This past Saturday night around Wrigleyville was a madhouse. The noise coming from the friendly confines of Wrigly Field was loud and energizing, matching the excitement in the myriad of bars that surround the area. The streets typically filled with park cars were replaced with people haphazardly trying to make their way towards Wrigley Field where the Cubs were in the lead and surely about to secure a second win in the playoffs. A part of me really wanted to see the Cubs win at home, but the call of Dinosaur Jr. performing at the Metro roared louder in my head.
After the first song of The Thalia Zedek Band’s opening set, which was dedicated to those affected by hurricane Matthew, there were a few outcries of ” Who are you guys?” While it’s easy to take that the wrong way considering Zedek’s long musical career, the question was raised out of utterly impressed joy. There was no time wasted in grabbing the audience’s attention as Zedek’s bluesy guitar packed a punch while David Curry’s viola dazzled at the edge of the stage while the rest of the band filled in an impressive sound. There are elements of post rock and punk throughout their sound, but it’s all grounded by emotive lyrics that Zedek’s strong and beautifully raspy voice. Her voice cut through the noise with a passionate force that couldn’t help but make fans of the crowd.
Steve Gunn followed up Thalia Sedek’s amazing performance with one of his own. Gunn focus most of his set on his guitar-work, standing stoically center stage as he and his band doled out their guitar driven songs. I was aware of Gunn through Kurt Vile’s band the Violators and knew his songs would be expansive and grand. The best moments in his set were where his band took songs off the rails and veered off deep into them, playing with the intricacies hidden within the tunes. They never seemed to fall under the typical overindulgence that jams can affect, instead they created deep grooves of needed diversion. Gunn loked determined throughout the set, pushing his talents far beyond what I expected.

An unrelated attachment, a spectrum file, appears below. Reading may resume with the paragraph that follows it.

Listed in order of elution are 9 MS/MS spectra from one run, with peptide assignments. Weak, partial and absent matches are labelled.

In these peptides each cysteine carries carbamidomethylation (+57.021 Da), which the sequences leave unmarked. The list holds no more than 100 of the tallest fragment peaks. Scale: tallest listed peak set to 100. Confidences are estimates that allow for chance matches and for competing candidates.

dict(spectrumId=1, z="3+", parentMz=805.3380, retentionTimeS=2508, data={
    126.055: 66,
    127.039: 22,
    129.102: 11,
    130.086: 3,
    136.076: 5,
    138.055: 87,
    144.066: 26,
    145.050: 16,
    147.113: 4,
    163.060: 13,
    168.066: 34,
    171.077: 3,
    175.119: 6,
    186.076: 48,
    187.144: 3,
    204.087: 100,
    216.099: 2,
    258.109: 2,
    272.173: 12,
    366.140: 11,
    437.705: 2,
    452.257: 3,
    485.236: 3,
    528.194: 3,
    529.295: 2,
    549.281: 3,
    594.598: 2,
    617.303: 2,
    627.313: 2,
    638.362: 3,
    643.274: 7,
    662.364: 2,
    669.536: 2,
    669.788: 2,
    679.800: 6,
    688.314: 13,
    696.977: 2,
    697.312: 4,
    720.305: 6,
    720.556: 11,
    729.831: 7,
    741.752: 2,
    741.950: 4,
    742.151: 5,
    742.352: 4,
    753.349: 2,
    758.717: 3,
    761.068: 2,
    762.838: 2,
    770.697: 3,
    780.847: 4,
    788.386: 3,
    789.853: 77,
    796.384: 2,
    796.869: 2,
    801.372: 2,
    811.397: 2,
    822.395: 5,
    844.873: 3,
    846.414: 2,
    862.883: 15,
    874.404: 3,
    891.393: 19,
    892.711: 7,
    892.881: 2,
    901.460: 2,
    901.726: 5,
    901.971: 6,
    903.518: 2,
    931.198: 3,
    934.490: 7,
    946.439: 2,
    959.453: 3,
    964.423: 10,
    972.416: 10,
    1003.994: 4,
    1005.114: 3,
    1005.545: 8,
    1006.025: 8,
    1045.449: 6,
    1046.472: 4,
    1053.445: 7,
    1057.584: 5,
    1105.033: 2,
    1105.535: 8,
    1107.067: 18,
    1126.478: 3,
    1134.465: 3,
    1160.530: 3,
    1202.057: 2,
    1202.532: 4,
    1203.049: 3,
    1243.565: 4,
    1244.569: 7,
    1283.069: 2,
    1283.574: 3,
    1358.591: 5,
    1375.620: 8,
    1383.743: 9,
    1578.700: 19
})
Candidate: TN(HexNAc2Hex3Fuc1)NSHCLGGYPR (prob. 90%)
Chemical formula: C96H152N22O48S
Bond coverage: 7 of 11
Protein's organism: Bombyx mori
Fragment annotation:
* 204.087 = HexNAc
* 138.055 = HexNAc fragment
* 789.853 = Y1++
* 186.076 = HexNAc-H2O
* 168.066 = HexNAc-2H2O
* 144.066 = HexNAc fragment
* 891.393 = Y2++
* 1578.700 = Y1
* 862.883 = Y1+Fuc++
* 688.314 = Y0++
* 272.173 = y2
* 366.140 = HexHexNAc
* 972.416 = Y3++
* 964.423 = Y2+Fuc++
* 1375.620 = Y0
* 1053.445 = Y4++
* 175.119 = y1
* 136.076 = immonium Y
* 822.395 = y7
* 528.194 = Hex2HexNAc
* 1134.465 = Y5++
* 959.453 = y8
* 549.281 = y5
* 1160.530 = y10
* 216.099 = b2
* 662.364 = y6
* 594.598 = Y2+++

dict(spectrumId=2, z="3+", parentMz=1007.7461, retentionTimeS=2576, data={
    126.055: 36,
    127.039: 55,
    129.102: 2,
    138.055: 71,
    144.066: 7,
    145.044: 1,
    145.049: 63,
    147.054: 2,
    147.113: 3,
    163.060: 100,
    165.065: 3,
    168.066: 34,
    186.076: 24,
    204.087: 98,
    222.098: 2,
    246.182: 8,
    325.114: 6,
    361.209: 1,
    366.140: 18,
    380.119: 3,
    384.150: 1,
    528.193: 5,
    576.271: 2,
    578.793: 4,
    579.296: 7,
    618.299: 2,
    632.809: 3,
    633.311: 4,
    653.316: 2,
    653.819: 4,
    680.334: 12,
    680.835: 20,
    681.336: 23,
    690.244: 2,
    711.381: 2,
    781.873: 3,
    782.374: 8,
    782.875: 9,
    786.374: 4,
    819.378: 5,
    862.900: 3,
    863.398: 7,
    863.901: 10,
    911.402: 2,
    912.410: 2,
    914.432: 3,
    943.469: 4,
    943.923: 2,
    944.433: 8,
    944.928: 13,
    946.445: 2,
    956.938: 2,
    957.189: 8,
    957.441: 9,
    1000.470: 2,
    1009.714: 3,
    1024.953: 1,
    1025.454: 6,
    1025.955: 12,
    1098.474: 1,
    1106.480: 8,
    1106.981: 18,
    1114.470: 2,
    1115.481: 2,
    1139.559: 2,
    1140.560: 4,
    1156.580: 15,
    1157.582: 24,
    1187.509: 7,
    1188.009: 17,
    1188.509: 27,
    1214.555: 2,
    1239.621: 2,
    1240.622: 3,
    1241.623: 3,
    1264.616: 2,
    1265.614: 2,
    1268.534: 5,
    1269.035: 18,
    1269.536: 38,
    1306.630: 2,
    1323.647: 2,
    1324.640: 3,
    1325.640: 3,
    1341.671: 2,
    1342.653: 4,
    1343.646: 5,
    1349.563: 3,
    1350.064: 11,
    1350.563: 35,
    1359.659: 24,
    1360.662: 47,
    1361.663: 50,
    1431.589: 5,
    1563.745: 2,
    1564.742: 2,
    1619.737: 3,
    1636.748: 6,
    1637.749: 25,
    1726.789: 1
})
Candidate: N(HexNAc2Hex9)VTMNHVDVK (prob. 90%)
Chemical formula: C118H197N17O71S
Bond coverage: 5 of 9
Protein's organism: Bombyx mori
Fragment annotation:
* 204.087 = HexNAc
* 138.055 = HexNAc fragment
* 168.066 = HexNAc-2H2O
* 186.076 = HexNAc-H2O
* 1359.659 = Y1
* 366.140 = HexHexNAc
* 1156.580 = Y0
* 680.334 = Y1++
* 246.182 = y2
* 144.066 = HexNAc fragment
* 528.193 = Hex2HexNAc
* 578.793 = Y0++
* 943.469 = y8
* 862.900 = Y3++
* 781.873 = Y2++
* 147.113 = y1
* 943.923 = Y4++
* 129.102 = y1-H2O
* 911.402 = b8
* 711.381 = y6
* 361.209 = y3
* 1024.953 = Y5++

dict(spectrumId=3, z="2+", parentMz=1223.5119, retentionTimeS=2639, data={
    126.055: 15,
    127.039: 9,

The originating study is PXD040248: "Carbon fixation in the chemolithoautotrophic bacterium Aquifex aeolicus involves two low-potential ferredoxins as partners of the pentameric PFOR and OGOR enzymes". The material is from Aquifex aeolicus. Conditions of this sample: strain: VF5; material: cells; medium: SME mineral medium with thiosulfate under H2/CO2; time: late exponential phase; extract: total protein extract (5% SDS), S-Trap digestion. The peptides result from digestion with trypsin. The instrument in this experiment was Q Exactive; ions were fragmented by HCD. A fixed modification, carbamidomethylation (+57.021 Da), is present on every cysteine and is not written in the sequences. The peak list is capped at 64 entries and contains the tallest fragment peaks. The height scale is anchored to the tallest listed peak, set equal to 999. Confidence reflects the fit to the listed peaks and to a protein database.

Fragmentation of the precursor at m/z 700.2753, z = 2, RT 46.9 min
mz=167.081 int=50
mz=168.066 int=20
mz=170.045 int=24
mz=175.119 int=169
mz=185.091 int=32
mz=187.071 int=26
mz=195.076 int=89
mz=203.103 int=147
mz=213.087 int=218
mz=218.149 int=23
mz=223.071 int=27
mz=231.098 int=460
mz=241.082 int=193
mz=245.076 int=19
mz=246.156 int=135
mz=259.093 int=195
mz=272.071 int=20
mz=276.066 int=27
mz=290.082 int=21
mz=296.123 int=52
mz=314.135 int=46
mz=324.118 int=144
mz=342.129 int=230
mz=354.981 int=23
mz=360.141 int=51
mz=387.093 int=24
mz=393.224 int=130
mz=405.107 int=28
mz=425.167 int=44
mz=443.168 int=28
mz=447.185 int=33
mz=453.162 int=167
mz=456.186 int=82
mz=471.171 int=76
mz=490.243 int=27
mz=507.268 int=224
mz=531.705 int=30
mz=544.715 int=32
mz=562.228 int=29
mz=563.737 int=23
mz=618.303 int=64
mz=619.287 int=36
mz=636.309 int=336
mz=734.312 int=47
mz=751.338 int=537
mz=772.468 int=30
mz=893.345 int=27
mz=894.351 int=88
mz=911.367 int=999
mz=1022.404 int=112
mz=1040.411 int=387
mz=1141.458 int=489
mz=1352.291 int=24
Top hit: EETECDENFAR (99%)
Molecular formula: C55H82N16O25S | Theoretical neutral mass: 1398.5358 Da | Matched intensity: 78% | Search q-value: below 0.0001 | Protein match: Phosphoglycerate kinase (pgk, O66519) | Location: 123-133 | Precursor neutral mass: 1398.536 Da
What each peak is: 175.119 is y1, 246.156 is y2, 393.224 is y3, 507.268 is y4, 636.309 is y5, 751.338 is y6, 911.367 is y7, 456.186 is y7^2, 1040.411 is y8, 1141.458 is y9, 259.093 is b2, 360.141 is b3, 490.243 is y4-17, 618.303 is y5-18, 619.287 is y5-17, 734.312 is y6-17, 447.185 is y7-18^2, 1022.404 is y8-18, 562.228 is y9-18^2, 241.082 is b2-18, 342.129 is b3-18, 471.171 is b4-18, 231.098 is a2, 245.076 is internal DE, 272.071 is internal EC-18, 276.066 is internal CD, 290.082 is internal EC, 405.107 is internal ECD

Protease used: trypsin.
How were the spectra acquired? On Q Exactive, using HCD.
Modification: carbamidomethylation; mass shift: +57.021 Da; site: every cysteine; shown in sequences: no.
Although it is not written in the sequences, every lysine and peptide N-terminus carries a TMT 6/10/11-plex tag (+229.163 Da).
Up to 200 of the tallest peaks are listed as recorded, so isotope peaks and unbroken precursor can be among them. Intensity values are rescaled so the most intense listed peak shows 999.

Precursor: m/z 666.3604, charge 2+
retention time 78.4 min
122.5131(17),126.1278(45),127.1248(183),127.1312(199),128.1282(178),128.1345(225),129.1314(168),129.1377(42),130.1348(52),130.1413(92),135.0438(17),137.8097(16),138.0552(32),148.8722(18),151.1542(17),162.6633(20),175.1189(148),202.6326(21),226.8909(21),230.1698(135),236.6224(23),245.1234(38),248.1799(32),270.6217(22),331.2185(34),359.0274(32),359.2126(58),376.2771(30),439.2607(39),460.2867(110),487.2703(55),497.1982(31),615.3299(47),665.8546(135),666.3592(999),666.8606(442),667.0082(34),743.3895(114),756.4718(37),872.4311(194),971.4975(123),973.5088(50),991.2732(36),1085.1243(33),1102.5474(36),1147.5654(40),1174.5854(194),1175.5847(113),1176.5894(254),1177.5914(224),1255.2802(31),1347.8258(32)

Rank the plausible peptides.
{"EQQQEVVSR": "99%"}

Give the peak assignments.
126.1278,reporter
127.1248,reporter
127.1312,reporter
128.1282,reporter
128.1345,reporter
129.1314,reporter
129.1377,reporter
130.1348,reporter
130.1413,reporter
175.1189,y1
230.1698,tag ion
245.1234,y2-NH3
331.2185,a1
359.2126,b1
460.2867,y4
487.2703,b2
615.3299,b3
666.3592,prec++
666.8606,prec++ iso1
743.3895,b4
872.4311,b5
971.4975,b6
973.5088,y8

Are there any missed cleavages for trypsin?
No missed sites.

The sold out and diverse crowd was more than ready when it finally came time for Dinosaur Jr. The band’s career has spanned over 30 years (albeit with decade absence in the middle), so their fanbase spans across a fairly large age range. With their return in 2007, they brought in plenty of new rabid indie rock faithful in the fold. There were multiple times when I saw generations of family meeting up at the show, equally excited to see these alternative rock behemoths. It’s not surprising, Dinosaur Jr.’s sound has a timeless quality that demands to be heard.
There wasn’t a moment during their massive and career spanning 18 song setlist where it felt like Dinosaur Jr. weren’t delivering one of the best rock performances of the year. The set list avoided covers the band has been playing recently. While it would have been nice to here them take on The Cure’s “Just Like Heaven”, this was not the night for it. Instead it was an opportunity to let early songs like “Bulbs of Passion” and “The Lung” fit right in with newer “I Watch for Miles” and “Watch the Corners”. Every song was given the same amount of care and attention from both the band and the crowd, adding to the evening’s electric atmosphere.
Dinosaur Jr. were firing on all cylinders, pulling out performances that looked and sounded icon and emblematic of their personas. J Mascis stood off to the side with an unflappable demeanor. He seemed calm and statuesque, letting his hands and voice do all the work as the purple and green lights washed over him. Lou Barlow held the opposite end of the stage, offering as much musical prowess but adding in the moves of a madman let loose on a stage. He was monstrously large in his movements, erupting at every songs with a veracious joy. Murph sat between them at his kit, barrelling down on his drums.
Around the middle of the set, “Feel the Pain” acted as the lynch pin of the show and unified the crowd. The song was one written entirely by J Mascis, full of this sadness that he delivers perfectly live. With Muprh and Barlow adding in their live explosiveness into it, the song felt all the more complete. This was the moment were everyone seemed to push in a little more and absorb the intensity of the show.
Their final four songs were pulled from earlier albums and were centered on a bombastic delivery. “Freak Scene ” and “Gargoyle”melded together with a white hot potency. The encore that culminated in the huge “Mountain Men” more than showed that, bringing that song of their first album into the modern day with the veracity it deserves. Dinosaur Jr. falls under the very unique category of bands who reunited and didn’t miss a step. I would normally say that these songs were performed as they were in their heyday, but that heyday is now. Dinosaur Jr. are constantly proving that this period is the band at their best even after all these years behind them.
All photos by Julian Ramirez